Wednesday, September 30, 2015

The Road to Being a Healthier Gamer: September Update!

Where in the heck did this month go?!  No really, I want someone to answer this time, because I feel like it was September 1st just a couple days ago. 

Or maybe that's just wishful thinking on my part considering how this month went…

That last statement makes it sound worse than it actually is, really.  In truth, this month has been more of a test of consistency more than anything else.  What do I mean?  Well, I'm glad you asked…

Consistency, or being consistent with, according to Merriam-Webster is something "marked by harmony, regularity, or steady continuity : free from variation or contradiction (a consistent style in painting).

You have no idea how eye-opening it was when I looked up the definition of the word while wondering how I was going to tie this month back into the hobby.  It couldn't have been handed to me on a silver platter and been more perfect.  You see, consistency on the surface seems like a wonderful thing.  You're being steady in your work, keeping up quality and timeliness.  And all of those things can be true, and they can be good!  However consistency can quickly degrade from something good into something bad.  How?  In time, it is possible that consistency can lead to stagnation and complacency. 

It's easy to see how stagnation and complacency can lead to poor results (read no results) when trying to better your health.  When you grow complacent with your health, you become happy where you are…or perhaps comfortable would be a better word.  Once you've become comfortable with where your health and fitness is at, you can easily be tempted to stop pushing yourself to be better.  After all, you're comfortable, right?  You aren't doing too badly, and hey, that extra piece of cake wouldn't hurt…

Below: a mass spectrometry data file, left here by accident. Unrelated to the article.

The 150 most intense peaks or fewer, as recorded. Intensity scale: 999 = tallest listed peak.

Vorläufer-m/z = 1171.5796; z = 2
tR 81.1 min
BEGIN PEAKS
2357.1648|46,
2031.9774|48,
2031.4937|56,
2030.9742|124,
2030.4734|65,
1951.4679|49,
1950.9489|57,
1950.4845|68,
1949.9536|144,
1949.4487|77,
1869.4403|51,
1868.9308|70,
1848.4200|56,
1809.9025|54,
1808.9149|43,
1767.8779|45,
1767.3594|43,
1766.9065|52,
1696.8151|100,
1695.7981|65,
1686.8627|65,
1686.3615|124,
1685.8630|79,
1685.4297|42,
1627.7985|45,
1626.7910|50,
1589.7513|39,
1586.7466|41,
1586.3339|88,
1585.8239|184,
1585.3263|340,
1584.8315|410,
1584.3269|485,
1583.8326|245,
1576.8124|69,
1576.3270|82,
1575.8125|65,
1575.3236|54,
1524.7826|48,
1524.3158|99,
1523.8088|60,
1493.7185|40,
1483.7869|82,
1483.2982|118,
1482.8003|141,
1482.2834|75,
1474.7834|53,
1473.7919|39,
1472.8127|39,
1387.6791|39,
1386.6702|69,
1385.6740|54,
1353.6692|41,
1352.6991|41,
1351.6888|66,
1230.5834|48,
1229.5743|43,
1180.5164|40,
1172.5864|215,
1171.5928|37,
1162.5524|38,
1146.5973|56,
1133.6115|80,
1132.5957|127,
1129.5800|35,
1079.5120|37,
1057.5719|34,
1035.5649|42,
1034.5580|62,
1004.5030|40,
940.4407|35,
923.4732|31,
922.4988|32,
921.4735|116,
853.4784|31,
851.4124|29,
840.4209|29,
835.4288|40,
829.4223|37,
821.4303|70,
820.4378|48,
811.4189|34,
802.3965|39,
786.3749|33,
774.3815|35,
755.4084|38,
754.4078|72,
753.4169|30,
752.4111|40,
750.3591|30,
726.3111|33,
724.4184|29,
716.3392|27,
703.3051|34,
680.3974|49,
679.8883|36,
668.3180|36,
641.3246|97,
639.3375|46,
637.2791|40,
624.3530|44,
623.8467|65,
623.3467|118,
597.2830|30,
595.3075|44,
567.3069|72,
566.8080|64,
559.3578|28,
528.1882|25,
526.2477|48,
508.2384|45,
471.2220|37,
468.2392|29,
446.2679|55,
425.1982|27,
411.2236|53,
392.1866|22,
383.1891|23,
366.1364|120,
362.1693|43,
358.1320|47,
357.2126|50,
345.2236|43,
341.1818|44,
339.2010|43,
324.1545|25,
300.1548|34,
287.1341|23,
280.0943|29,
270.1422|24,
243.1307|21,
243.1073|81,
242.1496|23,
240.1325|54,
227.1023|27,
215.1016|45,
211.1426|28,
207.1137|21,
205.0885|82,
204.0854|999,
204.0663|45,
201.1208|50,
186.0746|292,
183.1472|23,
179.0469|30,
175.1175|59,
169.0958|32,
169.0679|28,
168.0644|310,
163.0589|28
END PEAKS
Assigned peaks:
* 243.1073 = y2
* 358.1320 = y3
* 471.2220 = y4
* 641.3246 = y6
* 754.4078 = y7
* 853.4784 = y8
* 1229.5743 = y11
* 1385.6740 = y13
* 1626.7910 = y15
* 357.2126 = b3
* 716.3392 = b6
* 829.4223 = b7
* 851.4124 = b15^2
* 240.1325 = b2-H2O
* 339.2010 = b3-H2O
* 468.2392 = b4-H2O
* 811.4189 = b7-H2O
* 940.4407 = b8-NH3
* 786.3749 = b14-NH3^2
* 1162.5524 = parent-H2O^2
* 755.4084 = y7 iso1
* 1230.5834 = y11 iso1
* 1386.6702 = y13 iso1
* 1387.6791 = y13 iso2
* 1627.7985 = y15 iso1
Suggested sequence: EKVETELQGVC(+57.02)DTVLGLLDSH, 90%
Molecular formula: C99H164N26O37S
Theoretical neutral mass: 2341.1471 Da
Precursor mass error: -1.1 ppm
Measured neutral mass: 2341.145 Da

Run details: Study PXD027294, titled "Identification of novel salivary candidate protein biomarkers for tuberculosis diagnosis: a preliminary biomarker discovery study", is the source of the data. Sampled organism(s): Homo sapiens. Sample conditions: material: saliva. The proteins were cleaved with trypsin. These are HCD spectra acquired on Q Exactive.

…and then it begins to all roll downhill.  Maybe not fast and maybe not all at once, but the more comfortable you grow the more at risk you are to grow complacent with your health and fitness.  Soon those pants you worked so hard to get into are getting a touch tight, and those workouts get a little farther apart.  I'm not saying that you're going to lose everything you worked for, but at the same time, it is a risk that you begin to take.

The same can be said about our hobby.  You can be consistent with your painting, and that can be a very good thing.  However, once we become comfortable with where we are at in our skills at painting, modeling, sculpting, or gameplay, we can actually begin to stagnate and lose some of that skill we worked so hard to get to.  I haven't painted a model since just before AdeptiCon this year, and I know I'm a bit rusty.  You need to practice to get better.  You need to try new things and learn new techniques to get better.

What it all comes down it is it's not good enough to just keep doing.  You have to keep doing better.

What spurred this particular topic this month?  I gained a pound as of last night's weigh-in.  Las month I ended at 242 even, and last night I weighed 243 even.  No not a big jump, and I know I'm being consistent in what I'm doing, but perhaps I'm a little too comfortable with where I'm at.  I've already spoken to my Martial Arts instructors at ways to help push me, and I'm setting a slightly lower caloric goal for the day as well.

How are your endeavors in the hobby lately?  Are you pushing yourself to get better, or are you maybe getting a little too comfortable?

- Tim

1 comment:

  1. One thing to watch (and something that has gotten me into trouble SO much over the year).

    If are continuously ramping up your exercise...DO NOT reduce your calories. Talk to your trainer, nutritionist, instructor, etc. Generally they will tell you to INCREASE your calories if you are ramping up your intensity of exercise.

    Reducing your calories when building muscle can result in reduced healing time between workouts, which will eventually cause an injury. Match your calories to your intensity. I've hurt myself way too many times not listening to my trainer when he tells me to eat more, not less, when i see my weight going up.